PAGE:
Monday, March 14, 2016
Stock market volatility
Noise or warning?
Earlier this month we commented on a rocky start to 2016 and stock market volatility has not gone away. Next week we will share with our personal investment clients some insights from our most recent quarterly investment review, but in the meantime you may be interested in our independent economic consultant Peter Stanyer’s thoughts:
‘When the stock market makes the news, it is never good news for investors. So far as the press is concerned, good news is no news, and bad news helps journalists fill column inches. Since the start of the year, the stock market has been in the news, with the FTSE 100 index of UK shares having declined about 9% and the better-diversified world index by about 7%.
‘Despite this, an increase in stock market volatility is not a reliable indicator of future poor performance by investment markets – investing would be easy if it was. In early 2016, economic forecasts remain quite favourable for the world economy, even if the energy and other commodity sectors and countries are struggling.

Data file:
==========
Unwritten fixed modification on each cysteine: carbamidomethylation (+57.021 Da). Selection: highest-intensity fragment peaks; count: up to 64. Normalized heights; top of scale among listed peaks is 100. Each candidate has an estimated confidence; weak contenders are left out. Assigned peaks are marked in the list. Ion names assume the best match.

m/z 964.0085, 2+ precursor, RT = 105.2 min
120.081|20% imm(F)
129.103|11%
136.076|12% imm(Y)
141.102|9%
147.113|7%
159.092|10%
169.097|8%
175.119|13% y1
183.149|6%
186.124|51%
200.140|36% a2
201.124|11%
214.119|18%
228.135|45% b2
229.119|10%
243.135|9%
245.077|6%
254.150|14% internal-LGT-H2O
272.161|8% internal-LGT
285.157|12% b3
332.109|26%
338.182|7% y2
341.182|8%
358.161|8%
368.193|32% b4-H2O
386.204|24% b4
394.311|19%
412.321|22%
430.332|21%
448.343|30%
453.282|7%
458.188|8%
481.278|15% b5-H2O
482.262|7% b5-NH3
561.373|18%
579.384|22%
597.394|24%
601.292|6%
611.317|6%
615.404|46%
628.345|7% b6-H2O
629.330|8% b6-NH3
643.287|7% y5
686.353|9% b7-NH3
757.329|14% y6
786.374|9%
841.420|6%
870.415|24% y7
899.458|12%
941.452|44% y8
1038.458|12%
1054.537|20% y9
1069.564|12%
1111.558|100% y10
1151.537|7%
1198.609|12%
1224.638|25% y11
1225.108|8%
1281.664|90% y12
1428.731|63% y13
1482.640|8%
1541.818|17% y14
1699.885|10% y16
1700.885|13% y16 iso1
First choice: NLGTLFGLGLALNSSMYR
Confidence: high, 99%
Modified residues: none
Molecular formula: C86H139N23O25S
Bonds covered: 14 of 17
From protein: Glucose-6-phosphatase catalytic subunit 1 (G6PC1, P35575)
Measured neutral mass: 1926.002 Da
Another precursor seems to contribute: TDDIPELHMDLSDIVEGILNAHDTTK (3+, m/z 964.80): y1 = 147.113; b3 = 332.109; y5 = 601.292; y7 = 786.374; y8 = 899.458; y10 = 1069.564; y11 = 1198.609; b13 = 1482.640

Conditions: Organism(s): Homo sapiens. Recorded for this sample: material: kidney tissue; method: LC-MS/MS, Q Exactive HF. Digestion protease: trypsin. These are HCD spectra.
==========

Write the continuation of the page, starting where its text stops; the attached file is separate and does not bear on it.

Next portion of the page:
‘In eighteen months’ time, the recent spike in volatility may be seen as transient noise, in which case investors would be pleased not to have changed tack. But no one knows how the future will evolve, which is why advisers recommend balanced, diversified strategies, and spend time explaining how they might perform in bad times. Given a well constructed strategy, the recent increase in market volatility does not give an obvious reason to change tack.’
Peter Stanyer, independent economic consultant to The Financial Planning Corporation LLP
January 21, 2016
Peter is the author of The Economist Guide to Investment Strategy, 3rd edition, Profile Books, 2014. The views expressed are his own personal views, and do not constitute advice to buy, sell or hold any investment.
In turbulent times investors need the discipline to not do the wrong thing in the short term (panic!), and the patience to do the right thing in the long term.
By setting aside cash to meet day-to-day spending needs investments can be left to deliver long-term objectives – and lurid newspaper headlines safely ignored.